Digital Outcrop Models - Leading to New Insights into Characterization and Modeling of Carbonate Reservoirs
Stratigraphic solutions to subsurface data sets are non-unique and, as a consequence, subsurface exploration and reservoir characterization require constant improvement of input data and geostatistical modeling concepts. Data-rich digital outcrop models of end member carbonate systems (DOMs) identify geologic heterogeneity (resolution, architecture, continuity, correlation, facies juxtaposition) and provide concepts and strategies that can be incorporated into less-constrained subsurface-based models
Lower Jurassic outcrops representing end member carbonate systems that serve as analogs in the Caspian Basin, Middle East and elsewhere were studied in the High Atlas of Morocco. They yield insight into facies and stratigraphy for 1) the platform top and steep slopes of a 34 by 6 km isolated carbonate platform (Djebel Bou Dahar) that is characterized by extensional tectonics, margin retrogradation, fracturing, and tidal flat deposits, and 2) facies partitioning along a 35 km mixed clastic-carbonate ramp system (Amellago) as a result of sea level, post-rift tectonic subsidence, and changing depositional environments in a dip direction.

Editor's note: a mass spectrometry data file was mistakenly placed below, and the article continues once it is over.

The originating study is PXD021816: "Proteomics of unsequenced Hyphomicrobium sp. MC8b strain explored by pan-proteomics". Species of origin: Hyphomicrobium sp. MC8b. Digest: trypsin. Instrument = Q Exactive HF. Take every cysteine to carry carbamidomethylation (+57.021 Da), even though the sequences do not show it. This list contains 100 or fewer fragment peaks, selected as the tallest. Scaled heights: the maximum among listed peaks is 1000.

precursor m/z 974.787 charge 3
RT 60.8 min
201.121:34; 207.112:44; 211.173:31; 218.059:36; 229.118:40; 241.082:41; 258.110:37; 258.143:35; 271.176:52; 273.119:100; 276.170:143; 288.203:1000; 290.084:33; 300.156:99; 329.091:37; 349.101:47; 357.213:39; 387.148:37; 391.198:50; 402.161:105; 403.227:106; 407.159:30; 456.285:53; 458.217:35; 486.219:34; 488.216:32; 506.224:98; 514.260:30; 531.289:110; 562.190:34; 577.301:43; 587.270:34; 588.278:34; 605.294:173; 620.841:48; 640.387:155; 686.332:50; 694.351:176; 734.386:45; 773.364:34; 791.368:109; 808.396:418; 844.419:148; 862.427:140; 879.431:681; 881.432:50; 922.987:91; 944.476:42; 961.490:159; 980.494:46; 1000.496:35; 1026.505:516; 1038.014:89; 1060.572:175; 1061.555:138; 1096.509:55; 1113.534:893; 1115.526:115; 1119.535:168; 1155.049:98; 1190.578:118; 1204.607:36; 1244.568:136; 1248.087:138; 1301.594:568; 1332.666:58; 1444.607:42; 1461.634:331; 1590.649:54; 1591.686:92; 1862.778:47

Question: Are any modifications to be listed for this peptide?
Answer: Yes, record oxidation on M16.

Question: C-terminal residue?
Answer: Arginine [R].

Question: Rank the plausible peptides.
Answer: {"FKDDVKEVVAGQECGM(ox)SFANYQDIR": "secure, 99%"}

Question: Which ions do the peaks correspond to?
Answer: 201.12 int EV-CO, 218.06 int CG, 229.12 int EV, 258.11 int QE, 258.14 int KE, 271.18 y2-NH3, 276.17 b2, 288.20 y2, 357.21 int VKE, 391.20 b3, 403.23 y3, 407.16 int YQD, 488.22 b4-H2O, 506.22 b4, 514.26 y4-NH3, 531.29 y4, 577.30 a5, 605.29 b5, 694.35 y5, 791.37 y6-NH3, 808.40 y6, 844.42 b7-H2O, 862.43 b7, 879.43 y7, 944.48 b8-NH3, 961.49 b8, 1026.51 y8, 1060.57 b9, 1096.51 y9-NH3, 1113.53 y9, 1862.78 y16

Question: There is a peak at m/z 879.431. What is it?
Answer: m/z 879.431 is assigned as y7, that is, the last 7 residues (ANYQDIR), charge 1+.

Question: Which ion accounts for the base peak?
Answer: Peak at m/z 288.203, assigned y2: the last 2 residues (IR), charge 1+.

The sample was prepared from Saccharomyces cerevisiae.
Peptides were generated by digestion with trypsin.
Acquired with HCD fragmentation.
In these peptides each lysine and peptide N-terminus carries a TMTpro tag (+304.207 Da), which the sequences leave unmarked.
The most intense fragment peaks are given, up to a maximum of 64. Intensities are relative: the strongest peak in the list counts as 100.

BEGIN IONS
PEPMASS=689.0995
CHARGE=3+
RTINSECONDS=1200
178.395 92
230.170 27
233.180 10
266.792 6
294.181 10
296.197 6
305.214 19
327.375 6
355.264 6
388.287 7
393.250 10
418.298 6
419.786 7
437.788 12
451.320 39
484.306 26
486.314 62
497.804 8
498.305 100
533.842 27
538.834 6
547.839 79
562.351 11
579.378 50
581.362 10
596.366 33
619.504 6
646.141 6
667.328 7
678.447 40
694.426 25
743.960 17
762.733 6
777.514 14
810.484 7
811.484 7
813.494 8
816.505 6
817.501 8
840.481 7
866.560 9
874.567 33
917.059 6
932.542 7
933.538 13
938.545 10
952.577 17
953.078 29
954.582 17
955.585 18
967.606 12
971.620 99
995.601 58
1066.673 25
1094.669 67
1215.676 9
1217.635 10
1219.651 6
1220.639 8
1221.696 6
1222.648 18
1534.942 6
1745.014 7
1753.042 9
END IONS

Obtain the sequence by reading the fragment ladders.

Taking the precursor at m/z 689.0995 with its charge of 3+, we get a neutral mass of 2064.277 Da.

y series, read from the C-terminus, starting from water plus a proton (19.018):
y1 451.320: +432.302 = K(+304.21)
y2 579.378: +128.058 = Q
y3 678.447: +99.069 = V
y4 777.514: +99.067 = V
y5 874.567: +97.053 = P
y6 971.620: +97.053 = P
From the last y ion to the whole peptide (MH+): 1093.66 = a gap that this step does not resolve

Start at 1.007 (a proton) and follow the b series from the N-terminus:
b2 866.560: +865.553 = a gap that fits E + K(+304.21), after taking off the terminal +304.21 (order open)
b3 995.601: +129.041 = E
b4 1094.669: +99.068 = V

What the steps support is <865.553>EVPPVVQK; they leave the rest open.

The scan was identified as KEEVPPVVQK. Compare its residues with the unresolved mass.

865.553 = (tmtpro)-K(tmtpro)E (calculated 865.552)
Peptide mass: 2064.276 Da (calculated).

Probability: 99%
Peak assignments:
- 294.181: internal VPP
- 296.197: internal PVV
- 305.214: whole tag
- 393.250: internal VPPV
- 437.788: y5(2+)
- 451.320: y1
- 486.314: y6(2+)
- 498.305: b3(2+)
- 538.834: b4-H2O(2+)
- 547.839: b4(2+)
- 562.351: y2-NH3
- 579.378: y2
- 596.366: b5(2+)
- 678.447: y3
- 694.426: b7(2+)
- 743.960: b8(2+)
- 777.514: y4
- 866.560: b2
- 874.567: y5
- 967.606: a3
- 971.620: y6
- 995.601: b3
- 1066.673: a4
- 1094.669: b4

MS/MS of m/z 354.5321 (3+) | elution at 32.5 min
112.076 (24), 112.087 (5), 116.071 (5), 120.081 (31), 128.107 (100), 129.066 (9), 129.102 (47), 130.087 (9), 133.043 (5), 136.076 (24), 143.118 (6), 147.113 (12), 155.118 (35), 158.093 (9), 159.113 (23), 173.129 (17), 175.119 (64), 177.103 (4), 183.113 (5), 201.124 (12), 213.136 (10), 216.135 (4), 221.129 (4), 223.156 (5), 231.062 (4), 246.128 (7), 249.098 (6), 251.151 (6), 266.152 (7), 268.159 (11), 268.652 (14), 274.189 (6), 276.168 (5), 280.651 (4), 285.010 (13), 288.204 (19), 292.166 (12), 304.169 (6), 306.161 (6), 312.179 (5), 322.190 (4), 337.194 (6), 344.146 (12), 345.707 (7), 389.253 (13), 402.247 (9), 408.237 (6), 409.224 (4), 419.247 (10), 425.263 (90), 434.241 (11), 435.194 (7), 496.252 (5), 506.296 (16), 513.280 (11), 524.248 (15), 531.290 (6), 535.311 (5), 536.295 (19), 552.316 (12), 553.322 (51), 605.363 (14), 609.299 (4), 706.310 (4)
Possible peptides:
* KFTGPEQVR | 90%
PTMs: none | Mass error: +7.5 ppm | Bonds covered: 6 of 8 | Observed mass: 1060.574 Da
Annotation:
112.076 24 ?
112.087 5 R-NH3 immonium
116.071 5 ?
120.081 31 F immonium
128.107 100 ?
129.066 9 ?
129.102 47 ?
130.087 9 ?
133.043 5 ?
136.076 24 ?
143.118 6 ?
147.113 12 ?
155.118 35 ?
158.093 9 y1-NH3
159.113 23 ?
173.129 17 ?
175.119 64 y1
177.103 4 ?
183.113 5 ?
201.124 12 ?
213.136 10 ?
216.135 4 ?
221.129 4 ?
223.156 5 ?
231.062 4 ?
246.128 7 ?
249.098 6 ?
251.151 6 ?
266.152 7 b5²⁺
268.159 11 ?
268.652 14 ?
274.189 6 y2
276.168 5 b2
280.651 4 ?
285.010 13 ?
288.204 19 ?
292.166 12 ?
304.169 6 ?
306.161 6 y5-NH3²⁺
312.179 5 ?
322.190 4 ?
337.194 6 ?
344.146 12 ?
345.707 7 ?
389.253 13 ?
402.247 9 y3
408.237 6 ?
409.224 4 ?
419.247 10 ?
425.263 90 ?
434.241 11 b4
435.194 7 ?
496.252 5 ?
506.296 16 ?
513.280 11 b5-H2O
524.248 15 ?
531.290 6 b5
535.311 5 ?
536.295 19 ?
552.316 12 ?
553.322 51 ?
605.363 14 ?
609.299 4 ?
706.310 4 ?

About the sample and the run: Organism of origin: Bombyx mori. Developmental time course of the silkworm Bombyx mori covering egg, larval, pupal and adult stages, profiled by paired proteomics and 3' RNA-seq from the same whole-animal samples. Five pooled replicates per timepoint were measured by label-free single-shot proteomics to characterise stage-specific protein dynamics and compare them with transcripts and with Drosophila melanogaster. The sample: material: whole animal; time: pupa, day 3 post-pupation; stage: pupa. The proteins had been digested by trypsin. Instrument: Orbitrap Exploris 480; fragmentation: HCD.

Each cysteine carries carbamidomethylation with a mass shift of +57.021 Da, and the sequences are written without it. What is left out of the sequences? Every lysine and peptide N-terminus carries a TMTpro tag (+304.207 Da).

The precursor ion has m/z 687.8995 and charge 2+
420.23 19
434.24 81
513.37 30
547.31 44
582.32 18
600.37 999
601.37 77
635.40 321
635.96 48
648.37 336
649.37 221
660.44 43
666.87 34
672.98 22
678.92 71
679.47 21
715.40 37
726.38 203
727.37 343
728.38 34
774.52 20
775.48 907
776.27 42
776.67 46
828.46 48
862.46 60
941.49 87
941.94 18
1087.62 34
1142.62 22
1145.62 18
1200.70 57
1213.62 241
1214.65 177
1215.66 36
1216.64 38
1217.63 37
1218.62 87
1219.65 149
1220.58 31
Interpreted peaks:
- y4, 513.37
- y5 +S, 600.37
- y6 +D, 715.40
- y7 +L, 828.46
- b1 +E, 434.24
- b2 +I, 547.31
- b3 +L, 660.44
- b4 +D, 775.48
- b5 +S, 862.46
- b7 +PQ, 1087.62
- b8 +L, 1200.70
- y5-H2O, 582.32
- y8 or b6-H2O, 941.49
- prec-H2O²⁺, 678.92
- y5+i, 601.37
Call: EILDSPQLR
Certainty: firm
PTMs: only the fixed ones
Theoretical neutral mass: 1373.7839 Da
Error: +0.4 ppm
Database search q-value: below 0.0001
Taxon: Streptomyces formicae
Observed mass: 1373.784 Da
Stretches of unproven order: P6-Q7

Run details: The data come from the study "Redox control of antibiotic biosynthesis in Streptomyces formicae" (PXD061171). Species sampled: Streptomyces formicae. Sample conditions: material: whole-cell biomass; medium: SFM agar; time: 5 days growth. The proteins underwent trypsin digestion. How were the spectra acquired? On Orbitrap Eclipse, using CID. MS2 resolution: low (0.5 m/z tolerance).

DOMs were generated by integrating traditional geology with LIDAR, RTK DGPS data, and terrestrial, airborne and/or satellite imagery which provided exact and quantitative information on properties like stratal anatomy, spatial lithofacies trends, sedimentary body shapes, and facies juxtaposition rules. Lithofacies types were simulated using both static modeling (MPS/FDM) and forward modeling (Dionisos) techniques. MPS/FDM allows global conditioning to hard data and simulates both depositional and diagenetic shapes, trends and spatial associations between rock types at variable resolution scales (i.e. exploration to reservoir). Dionisos provides spectra of end-member solutions with limited conditioning but serves as a powerful tool for regional exploration, training and communication.
The “outcrop-to-subsurface” workflow yielded a digital library with morphometric data on the grand-scale and smaller (reservoir) scale in two end member carbonate settings, helped to identify the impact of data density on the preservation of geological heterogeneity, and provided fundamental learnings in geostatistical modeling concepts Future steps include generating flow models in such hydrocarbon reservoir systems and simulating diagenetic facies using MPS/FDM and Reactive Transport Modeling (RTM).
AAPG Search and Discovery Article #90090©2009 AAPG Annual Convention and Exhibition, Denver, Colorado, June 7-10, 2009